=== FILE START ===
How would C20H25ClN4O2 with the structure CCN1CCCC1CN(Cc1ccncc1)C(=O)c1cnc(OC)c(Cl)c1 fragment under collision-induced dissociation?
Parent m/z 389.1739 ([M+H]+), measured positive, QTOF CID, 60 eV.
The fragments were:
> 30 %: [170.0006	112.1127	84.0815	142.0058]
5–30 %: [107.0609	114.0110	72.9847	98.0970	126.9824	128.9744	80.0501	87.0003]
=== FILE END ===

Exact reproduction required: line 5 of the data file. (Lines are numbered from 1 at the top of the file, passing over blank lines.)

5–30 %: [107.0609	114.0110	72.9847	98.0970	126.9824	128.9744	80.0501	87.0003]